A travel journal is one of the best ways to re-live a wonderful trip. People who don’t consider themselves writers often find them intimidating or worry keeping a journal becomes a chore during the course of a trip; however, applying a few easy techniques will help make it a fun and fascinating process and something to re-read for years to come.
It takes only a smidgen of commitment, but you (and your descendents) can reap the rewards through generations.
Book Size. The journal should be a size to easily fit into a purse, backpack or even a coat pocket, yet large enough to write in comfortably. It doesn’t have to be a fancy, leather bound volume with soft, seductive paper (although it can be, if this is what makes your writing feel good).
If you’re on an outdoor adventure, sometimes a simple spiral bound notebook is the best choice. A book too large will be difficult to carry around. You’ll leave it in the hotel and forget to get around to writing in it regularly. A book too small is uncomfortable to write in, and you’ll put off keeping up with entries.
Try a simple 6 x 9 blank book that opens easily and lies flat when writing. Or you can carry a smaller book in your purse or pocket to jot quick notes and then expand on them within your journal later in the day. Use a book that works for you, something comfortable and will make you look forward to writing in it every day.
Date Every Entry. The only hard-and-fast rule of diary-keeping is to date the entry. You think you’ll remember the when’s and where’s of an event, but our lives have accelerated. In two or three years, details will get fuzzy — which is one of the reasons you keep the journal in the first place! First, put down the day of the week, the month and date (the year is on the front page of the journal, along with the name of the trip).
In addition, you can make a note of the weather. Since the weather affects moods and has an impact on the events of the day, it is interesting to include this information.
Use Sensory Details. When it comes to travel journals, don’t be afraid of adjectives and adverbs. You’re writing for yourself and your family here, not for publication. If you decide to pull material from the journal to use for publication, then you can polish it. But in the moment, use as many sensory details as possible. Describe the sights, the smells, the sounds, the textures, the tastes. Write about the atmosphere of place. Each destination has its own emotional landscape, as well as geographical landscape. Investigate and experience it. Write about your response to it.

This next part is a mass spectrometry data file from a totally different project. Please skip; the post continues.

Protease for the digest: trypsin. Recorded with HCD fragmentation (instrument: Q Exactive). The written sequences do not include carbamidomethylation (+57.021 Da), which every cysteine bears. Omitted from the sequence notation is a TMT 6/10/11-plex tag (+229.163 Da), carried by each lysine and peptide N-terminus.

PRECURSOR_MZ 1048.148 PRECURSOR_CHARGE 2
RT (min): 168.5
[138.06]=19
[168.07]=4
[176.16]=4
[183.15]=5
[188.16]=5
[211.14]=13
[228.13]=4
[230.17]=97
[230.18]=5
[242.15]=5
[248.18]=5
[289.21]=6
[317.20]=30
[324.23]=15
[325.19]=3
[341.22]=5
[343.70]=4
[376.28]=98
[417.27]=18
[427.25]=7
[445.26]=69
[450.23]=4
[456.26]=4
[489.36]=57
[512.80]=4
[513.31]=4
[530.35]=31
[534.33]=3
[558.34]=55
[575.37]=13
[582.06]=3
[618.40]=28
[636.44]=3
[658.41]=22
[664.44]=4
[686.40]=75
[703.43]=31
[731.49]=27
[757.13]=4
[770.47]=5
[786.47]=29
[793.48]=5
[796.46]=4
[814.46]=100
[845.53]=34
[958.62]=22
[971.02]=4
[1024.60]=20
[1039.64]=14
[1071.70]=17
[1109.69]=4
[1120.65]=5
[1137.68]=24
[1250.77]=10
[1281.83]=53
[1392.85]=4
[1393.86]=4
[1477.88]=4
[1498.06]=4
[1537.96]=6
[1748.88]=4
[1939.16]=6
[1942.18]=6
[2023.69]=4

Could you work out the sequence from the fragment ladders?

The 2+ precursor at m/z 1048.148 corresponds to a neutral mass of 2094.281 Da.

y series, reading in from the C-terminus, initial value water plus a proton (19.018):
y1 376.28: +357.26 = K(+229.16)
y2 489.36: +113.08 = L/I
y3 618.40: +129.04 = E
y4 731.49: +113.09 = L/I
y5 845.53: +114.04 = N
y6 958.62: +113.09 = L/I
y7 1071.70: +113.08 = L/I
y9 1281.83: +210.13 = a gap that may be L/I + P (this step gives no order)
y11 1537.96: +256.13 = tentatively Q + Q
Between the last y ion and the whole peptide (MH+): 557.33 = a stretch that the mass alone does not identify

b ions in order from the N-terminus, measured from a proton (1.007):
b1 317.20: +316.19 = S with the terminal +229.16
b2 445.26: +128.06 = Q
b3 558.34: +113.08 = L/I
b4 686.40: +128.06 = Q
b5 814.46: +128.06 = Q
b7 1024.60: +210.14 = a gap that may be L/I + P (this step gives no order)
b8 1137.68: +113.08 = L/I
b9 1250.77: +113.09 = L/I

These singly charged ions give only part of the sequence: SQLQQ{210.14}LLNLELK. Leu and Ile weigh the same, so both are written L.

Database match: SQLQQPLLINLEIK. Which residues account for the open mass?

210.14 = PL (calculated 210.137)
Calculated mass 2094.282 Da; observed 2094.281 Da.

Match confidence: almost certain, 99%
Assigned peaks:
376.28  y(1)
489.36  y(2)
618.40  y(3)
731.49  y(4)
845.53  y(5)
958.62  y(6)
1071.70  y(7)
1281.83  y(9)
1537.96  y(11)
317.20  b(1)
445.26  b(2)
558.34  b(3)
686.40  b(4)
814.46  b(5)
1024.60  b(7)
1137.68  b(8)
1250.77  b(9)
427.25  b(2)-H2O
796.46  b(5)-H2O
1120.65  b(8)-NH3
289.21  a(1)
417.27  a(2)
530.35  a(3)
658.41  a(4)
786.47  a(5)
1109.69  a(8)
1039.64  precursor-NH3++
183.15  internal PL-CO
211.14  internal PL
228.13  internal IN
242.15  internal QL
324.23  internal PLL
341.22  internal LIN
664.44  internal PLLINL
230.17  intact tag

This journal is a safe space in which you can overwrite, over-describe, and over-indulge. A passage about feeling cobblestones under your feet on Candlemaker Row or the scent of beer, whiskey, and salted snacks as you set foot in Bannerman’s will take you back into the sights and sounds of Edinburgh as quickly as a time machine. A windy, rainy day on top of Tintagel in Cornwall or sitting by the large stone fireplace at Jamaica Inn drinking brandy feels quite different than the same experience on a sunny, cloudless day. The quality of light changes in St. Ives from moment to moment — you want to remember whether you were there right after breakfast or on your way to tea.
A Journal Isn’t Only Words. Don’t be shy about adding a quick sketch in the journal, even if you don’t consider yourself an artist. Add in ticket stubs, programs, a bit of ribbon with special meaning, anything able to bring back a precious moment from the journey. You can write lists, paste in menus, tuck in the coaster from a favorite pub. Some of these items might migrate from the journal to a scrapbook or photo album later on; some will stay within these pages. Tangible objects help capture otherwise intangible memories.
Write Every Day. Because the book is easily tucked into a purse or pocket and you can carry it with you, it is easy to jot things down while riding a bus or waiting for a train or sitting on the ferry. You can write sitting in a pub or relaxing on a park bench. Or, you can save your impressions and write them out before you go to bed at night.
Even if it’s a list of places visited and things done during the day, put something down in the book every day. The longer the time between experience and pen-to-paper, the more the memory will fade. And you want to capture the immediacy of the experience so you can relieve it whenever you choose.
Be Honest About Feelings. There are frustrations and bad days in most trips. Not everything is an idyllically happy excursion. It’s okay to vent in your journal. It’s yours. And the negative experiences shape the entire trip as much as the positive ones.
Also, by writing them out, it helps you work through them, see another side, and perhaps gain additional perspective. Your feelings in the moment matter, even though they are likely to change over time, and even via the process of writing about them. You’ll feel better for pouring your feelings onto the page, and you can meet the next day with renewed energy and optimism.
The Travel Journal can be a trusted companion on the adventure, and a tool for remembrance after. It takes little effort in the moment, and rewards the writer for years.